Collaboration for improvement
An innovative collaboration between an ASWB member board and a group of educators took place in September in Columbus, Ohio, when that state’s Counselor, Social Worker and Marriage and Family Therapist Board hosted more than 50 educators and guests for a day of information-sharing.
ASWB’s Education and Research Senior Manager Janice Fitts was on hand to present on the Path to Licensure program.
The event was conceived by two Ohio board members who have a history of involvement with ASWB. Erin Michel, who serves on the Regulatory Education and Leadership Committee, and Carl Brun, who serves as an instructor for the 2019 Path to Licensure Institute and helped create the Curricular Guide for Licensing and Regulation, wanted to get educators together with the board to the mutual benefit of both groups. ASWB’s participation was a product of the association’s commitment to serving its member boards. “This is one service,” said Jennifer Henkel, ASWB senior director of member services and strategic initiatives, “where ASWB is able to support members, provide a North American perspective to all discussions, and learn from members and their constituents given ASWB’s unique role as the only nonprofit organization dedicated to supporting social work regulators across the United States and Canada.”
The event was made richer because of the composite nature of the Ohio board. “Social work drove this forward with the ASWB Path to Licensure model,” said Ryan Pickut, chair of the CSWMFT Board. “I know that as a composite board, all of us have the opportunity to learn from other disciplines. The goal is face time with the board,” Pickut told the group, which was made up of an even number of educators in social work and counseling, as well as a few educators and board members who are licensed marriage and family therapists. He emphasized that the vision was to open a dialogue: “We want to help you understand what we do and find out what you need from us.”
The opening session was devoted to an exchange in which educators were encouraged to share questions they had heard from their students and recent graduates about licensure and regulation. Topics that emerged included practice mobility and electronic practice, licensing and exam fees, test-taking strategies, exam pass rates, continuing education requirements, and scope of practice.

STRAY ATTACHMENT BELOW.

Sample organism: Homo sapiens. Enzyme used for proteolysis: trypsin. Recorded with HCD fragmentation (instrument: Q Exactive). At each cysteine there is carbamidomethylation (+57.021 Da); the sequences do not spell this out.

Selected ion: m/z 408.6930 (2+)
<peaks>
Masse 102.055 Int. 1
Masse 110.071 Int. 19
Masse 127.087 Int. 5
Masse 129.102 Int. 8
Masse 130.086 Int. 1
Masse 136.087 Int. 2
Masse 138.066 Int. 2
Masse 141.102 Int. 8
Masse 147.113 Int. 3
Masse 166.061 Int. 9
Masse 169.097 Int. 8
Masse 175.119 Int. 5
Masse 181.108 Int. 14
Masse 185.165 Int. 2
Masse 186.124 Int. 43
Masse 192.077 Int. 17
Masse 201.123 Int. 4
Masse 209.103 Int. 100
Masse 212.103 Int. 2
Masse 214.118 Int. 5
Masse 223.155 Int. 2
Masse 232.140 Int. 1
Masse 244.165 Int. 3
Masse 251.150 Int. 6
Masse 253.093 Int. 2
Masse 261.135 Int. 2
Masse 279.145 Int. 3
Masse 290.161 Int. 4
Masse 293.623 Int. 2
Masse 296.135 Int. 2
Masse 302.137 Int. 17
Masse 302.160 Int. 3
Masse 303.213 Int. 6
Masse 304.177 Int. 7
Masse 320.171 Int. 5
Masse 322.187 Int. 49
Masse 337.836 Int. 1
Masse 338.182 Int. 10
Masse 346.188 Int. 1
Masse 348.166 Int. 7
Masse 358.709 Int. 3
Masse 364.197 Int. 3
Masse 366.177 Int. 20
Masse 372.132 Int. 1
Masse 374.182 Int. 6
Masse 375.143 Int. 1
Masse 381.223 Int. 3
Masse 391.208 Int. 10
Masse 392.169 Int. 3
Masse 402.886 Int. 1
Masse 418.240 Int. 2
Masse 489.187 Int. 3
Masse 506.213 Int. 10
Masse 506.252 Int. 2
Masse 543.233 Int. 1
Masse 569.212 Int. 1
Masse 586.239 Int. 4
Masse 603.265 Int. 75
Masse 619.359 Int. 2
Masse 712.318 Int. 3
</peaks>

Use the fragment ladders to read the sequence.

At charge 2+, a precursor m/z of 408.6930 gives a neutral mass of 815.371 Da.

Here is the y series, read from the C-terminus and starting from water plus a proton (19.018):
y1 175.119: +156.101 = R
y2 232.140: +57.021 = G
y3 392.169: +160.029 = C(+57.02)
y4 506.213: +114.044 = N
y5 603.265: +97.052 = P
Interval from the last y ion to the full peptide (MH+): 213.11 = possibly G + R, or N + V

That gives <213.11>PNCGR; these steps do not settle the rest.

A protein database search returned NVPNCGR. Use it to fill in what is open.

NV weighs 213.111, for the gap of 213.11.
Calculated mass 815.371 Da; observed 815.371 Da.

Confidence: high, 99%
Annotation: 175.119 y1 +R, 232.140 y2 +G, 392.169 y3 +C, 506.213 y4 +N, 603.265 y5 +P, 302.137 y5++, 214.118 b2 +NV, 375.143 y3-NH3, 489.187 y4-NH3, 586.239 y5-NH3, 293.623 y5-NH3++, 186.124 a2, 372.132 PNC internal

Fitts followed with a presentation on Path to Licensure that addressed many of the questions the educators had mentioned. She engaged the educators by providing abundant resources they can use in their classrooms to integrate information about licensing and regulation throughout the curriculum. “There is something about regulation in every course,” she said, emphasizing that the Curricular Guide for Licensing and Regulation is designed to help educators by connecting content and activities to each of the nine Council on Social Work Education EPAS competencies. The presentation included examples of how the guide’s activities could be tied to specific Ohio statutes.
Fitts also spent time demystifying the ASWB exam, sharing information on the anatomy of an exam; the statements of knowledge, skills, and abilities that inform the exam; and the resources available from ASWB, such as the Group Review Practice Test that social work schools can purchase. She said she is encouraged by the receptivity of the Ohio educators to Path to Licensure because the educators’ openness to including information about licensing and regulation throughout their curricula will help students as they move into their careers.
“We want to help you understand what we do and find out what you need from us.”
Other sessions included a presentation by three of the Ohio board’s investigators. Bill Hegarty, Tracey Hosom, and Margaret-Ann Adorjan shared updates on ethics and summarized cases they had recently been involved in. “Having the investigations group present highlighted the necessity of teaching students about the pitfalls they might face,” said Fitts. “The ethics session emphasized the reason educators need to teach about regulatory obligations.”
For the Ohio board, the purpose of the event went beyond helping educators teach about regulation and licensing more effectively. “We also saw it as an opportunity for the board to get feedback from educators,” said Brian Carnahan, the board’s executive director. The day ended with a robust conversation about the takeaways and observations garnered from the sessions. “We realize we are partners in ensuring those the board licenses are prepared to practice,” Carnahan said. He is encouraged by the positive feedback he has received about the collaborative event, but he also knows that the board now has a responsibility to follow up with changes based on what was shared by educators. “We have to make sure we make some changes that demonstrate we are serious about creating an effective process for obtaining a license,” he said.
Carnahan also hopes other boards throughout North America will follow Ohio’s example and host similar events, taking advantage of ASWB’s valuable services to its members. “Make a clear plan for what the board hopes to accomplish,” Carnahan said, “and provide plenty of time for discussion.”